A Fine Wine: Do Labels Make a Difference?

Research from Stanford’s Michael Hannan examines how consumers perceive the value of organic and biodynamic Alsatian wines.

February 04, 2013

| by Susan Greenberg



At the Teliani Valley wine factory east of Tbilisi, Georgia (Reuters photo by David Mdzinarishvili)

As any teenager knows, the key to achieving higher social status is wearing the right labels. Now, a team of researchers has determined that the same principle holds true for wine. In a study of 3,545 wines from 96 wineries in the Alsace region of France, Michael Hannan, the Stratacom Professor of Management in Stanford GSB, and organizational behavior PhD student Magali Fassiotto, along with Emory University’s Giacomo Negro, associate professor of organization and management, discovered that vintages produced under guidelines associated with strict labels were more likely to receive higher ratings from consumers and critics than those that weren’t.

The researchers focused on two popular approaches to winemaking in Alsace: organic, and the more unconventional biodynamic. They speculated that adherence to their methods signaled to consumers higher commitment to quality winemaking; after all, following a set of proscribed rules requires greater attention and skill, not to mention higher production costs. The bigger the contrast to traditional methods, the more strongly the product would be valued.

To gather their data, Hannan and his colleagues interviewed Alsatian winemakers in the field, conducted surveys, and examined archival sources. They also looked at the ratings supplied by three esteemed critical guides: Le Guide de Vins de France, by Gaut et Millau (GM); Wine Spectator magazine; and Robert Parker’s Wine Buyer’s Guide. They were particularly interested in biodynamic winemaking, an uncommon approach “based on principles involving cosmic forces that outsiders find bizarre,” as they explained in their study, Category Signaling and Reputation.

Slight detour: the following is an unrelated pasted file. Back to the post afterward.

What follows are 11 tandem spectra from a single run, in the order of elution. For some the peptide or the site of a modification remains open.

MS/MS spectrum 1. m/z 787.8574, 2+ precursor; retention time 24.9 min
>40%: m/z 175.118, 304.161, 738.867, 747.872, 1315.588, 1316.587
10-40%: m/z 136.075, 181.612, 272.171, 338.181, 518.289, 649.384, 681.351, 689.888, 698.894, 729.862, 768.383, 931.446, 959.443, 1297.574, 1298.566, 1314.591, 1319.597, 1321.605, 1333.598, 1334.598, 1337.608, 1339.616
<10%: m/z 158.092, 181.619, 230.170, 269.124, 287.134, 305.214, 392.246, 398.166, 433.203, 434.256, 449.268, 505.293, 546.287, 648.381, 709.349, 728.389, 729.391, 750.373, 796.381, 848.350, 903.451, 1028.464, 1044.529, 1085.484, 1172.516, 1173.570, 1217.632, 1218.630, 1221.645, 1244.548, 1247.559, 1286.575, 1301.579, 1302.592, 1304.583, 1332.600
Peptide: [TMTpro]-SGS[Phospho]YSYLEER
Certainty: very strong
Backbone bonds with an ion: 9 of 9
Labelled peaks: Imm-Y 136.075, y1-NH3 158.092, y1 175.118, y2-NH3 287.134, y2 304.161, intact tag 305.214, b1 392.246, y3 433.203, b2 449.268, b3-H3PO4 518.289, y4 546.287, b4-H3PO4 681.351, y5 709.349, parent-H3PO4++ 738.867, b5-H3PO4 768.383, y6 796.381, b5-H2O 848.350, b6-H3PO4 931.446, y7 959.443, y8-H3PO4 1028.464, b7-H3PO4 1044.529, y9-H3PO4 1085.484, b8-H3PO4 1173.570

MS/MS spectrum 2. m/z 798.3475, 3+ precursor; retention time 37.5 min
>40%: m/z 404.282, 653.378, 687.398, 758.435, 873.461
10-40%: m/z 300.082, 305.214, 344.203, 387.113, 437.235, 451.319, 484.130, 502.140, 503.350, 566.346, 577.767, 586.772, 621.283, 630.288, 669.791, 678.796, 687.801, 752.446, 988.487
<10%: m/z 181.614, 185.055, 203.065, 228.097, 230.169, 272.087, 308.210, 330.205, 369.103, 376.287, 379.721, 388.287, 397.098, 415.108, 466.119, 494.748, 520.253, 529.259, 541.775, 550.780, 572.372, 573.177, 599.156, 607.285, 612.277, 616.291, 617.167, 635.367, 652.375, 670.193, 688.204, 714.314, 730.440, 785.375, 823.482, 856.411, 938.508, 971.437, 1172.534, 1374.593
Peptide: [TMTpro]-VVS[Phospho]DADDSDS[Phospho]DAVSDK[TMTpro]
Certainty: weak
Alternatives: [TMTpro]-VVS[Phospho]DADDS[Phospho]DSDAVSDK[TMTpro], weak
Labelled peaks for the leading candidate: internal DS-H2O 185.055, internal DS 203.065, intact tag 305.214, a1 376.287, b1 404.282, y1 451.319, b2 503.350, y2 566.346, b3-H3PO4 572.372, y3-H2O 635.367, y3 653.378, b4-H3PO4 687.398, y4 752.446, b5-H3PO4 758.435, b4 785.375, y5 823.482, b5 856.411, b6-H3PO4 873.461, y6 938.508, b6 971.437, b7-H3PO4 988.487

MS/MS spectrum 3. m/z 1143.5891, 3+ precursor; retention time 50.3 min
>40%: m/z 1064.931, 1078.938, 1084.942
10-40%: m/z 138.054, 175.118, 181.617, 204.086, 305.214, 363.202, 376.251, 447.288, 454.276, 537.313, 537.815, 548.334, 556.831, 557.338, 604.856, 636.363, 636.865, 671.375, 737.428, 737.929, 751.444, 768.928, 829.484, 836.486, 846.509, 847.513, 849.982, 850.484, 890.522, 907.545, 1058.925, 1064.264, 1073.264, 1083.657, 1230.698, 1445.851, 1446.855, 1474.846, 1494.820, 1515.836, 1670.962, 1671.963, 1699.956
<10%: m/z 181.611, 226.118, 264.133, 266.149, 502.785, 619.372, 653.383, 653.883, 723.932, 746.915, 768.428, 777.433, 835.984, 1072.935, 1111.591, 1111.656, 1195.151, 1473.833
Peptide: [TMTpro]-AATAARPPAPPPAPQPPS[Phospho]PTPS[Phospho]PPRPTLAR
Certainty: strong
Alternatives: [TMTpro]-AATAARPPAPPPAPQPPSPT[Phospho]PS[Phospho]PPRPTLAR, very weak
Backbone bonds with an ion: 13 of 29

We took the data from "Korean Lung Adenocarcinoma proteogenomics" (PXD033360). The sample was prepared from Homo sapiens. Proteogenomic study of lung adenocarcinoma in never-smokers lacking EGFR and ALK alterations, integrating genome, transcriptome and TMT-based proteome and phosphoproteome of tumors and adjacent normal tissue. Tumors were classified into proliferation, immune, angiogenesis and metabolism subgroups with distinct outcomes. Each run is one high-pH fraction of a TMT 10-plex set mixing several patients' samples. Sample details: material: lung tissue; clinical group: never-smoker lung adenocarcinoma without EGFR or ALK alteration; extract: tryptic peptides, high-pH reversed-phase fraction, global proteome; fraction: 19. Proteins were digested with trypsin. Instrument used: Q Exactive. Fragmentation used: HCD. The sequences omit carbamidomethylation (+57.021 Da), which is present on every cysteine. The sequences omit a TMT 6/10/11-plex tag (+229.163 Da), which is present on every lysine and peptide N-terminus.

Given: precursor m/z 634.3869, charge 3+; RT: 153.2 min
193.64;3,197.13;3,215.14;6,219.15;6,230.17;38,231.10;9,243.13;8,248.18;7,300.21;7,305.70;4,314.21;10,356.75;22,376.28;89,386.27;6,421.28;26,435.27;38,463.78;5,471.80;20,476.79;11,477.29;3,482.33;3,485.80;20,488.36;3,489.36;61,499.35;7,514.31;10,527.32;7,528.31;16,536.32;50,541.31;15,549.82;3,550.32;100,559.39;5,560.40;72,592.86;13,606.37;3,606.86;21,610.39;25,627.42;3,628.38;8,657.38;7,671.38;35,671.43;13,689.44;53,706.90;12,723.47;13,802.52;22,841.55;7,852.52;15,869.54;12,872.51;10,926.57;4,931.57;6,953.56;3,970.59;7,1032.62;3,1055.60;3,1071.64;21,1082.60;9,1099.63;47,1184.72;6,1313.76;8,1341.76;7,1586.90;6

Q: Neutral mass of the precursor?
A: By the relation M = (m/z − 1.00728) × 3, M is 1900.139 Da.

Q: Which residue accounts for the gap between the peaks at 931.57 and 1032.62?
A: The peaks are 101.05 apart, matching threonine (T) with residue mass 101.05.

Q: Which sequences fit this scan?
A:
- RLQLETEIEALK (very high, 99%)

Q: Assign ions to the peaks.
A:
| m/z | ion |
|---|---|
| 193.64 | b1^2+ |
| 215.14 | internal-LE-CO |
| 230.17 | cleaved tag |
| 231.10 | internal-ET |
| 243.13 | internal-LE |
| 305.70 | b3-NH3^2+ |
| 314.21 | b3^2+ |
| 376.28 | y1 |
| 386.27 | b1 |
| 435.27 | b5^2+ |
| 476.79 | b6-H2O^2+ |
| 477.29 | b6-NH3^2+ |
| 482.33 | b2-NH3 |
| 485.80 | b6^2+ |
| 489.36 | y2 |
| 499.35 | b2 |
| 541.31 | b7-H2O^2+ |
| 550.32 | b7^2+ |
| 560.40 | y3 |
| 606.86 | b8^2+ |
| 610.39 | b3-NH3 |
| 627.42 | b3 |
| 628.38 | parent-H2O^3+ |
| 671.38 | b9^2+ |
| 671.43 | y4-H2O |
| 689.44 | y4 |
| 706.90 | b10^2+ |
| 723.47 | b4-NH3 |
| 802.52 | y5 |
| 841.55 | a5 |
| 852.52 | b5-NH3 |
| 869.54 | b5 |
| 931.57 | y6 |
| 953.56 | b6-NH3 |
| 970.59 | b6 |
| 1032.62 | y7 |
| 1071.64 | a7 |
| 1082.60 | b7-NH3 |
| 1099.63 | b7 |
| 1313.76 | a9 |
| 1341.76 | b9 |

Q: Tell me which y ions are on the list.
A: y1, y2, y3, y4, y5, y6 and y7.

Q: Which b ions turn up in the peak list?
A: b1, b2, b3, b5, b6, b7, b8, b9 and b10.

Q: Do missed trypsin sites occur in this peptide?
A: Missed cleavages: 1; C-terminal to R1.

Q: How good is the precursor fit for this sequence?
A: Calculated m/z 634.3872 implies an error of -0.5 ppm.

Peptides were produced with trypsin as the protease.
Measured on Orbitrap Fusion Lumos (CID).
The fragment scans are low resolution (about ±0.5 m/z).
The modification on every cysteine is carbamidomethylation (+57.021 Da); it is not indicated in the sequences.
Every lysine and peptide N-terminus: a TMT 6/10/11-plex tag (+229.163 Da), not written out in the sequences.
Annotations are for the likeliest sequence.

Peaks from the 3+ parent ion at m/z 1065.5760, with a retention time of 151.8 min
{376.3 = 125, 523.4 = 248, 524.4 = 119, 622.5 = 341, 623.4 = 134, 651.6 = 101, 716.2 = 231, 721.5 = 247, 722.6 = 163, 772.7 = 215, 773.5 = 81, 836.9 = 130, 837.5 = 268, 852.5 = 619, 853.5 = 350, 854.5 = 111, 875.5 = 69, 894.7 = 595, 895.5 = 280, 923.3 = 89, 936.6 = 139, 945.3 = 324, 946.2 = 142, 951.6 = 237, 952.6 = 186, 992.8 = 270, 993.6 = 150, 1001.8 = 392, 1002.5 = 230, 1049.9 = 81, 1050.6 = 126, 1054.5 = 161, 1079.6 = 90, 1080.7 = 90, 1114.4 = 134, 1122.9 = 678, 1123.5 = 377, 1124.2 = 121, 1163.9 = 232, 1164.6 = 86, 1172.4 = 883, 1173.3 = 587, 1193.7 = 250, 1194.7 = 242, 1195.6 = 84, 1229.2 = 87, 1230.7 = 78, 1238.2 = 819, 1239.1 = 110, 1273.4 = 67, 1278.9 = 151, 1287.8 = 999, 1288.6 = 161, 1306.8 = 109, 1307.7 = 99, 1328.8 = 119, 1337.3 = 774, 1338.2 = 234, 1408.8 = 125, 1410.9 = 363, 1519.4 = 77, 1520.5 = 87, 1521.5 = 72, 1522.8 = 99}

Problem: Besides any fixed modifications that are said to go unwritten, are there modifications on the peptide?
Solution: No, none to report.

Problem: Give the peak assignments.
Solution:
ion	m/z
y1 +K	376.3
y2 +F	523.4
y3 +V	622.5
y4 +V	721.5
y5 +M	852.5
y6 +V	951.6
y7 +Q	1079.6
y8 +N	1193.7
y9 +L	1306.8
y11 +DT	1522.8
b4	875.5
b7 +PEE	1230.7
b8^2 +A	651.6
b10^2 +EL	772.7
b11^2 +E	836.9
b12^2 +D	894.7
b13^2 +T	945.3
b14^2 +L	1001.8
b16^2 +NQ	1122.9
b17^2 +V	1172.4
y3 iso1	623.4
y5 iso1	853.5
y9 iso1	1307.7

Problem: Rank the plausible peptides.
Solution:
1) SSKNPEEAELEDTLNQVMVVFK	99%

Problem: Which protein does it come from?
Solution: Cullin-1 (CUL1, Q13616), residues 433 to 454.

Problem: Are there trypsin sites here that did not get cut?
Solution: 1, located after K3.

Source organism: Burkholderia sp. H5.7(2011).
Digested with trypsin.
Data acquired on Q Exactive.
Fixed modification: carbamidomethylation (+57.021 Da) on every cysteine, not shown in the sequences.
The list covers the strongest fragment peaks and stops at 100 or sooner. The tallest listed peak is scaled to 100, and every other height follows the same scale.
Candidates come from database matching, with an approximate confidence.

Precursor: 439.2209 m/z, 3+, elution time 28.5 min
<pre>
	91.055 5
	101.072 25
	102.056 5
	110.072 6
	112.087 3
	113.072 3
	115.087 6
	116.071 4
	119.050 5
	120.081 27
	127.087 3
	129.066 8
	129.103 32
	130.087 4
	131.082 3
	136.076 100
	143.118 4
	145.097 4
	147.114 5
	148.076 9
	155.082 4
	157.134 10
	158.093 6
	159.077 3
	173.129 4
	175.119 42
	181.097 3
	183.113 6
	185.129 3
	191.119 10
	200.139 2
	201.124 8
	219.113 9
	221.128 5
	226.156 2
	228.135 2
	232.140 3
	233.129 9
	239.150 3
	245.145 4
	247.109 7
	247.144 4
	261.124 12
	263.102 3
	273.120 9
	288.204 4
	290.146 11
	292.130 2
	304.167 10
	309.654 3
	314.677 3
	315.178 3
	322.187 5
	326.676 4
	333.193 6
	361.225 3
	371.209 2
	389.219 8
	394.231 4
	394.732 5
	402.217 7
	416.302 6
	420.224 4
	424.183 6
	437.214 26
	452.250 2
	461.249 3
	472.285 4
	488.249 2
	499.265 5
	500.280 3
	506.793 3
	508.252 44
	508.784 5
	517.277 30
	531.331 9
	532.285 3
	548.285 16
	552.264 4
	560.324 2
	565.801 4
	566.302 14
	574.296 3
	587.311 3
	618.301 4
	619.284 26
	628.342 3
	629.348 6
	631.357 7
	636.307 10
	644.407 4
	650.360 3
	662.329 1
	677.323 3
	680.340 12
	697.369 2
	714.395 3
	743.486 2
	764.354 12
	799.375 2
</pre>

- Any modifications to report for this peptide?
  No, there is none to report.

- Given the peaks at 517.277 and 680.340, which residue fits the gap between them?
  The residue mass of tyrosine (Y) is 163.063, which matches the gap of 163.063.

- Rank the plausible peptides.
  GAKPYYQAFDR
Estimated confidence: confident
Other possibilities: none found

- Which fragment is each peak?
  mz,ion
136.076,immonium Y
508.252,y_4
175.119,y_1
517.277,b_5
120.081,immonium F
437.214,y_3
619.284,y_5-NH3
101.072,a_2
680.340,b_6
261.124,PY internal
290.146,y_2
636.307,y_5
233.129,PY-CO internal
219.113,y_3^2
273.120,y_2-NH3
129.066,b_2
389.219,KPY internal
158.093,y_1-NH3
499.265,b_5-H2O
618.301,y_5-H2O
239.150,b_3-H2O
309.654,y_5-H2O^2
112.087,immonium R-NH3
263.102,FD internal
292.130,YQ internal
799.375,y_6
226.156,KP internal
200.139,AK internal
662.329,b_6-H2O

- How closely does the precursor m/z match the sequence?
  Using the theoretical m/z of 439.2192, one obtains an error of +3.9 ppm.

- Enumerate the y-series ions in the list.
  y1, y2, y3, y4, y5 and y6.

First proposed by Austrian polymath Rudolph Steiner in the 1920s, biodynamic farming treats the farm as a living organism tied to the cycles of the whole cosmos. Compared to the high-tech scientific production methods favored by New World winemakers, biodynamic farming sounds a lot like voodoo. It requires certain organic preparations applied at highly specified times. For instance, vintners are instructed to bury cow horns filled with the manure of lactating cows fed on biodynamic grain in the soil on the autumn equinox, and dig them up on the first day of spring. Then, the winemakers must combine one teaspoon of the cured manure with water, stir for an hour, and then spray the mixture on their vines, timed to the descending phases of the moon. Other biodynamic dictates include burying yarrow flowers “sheathed in a stag’s bladder” and spraying valerian flower juice on compost. “Proponents of biodynamics argue that the organic code tells what not to do while the biodynamic code fills in what should be done and provides detailed guidance on how to do it,” the researchers wrote.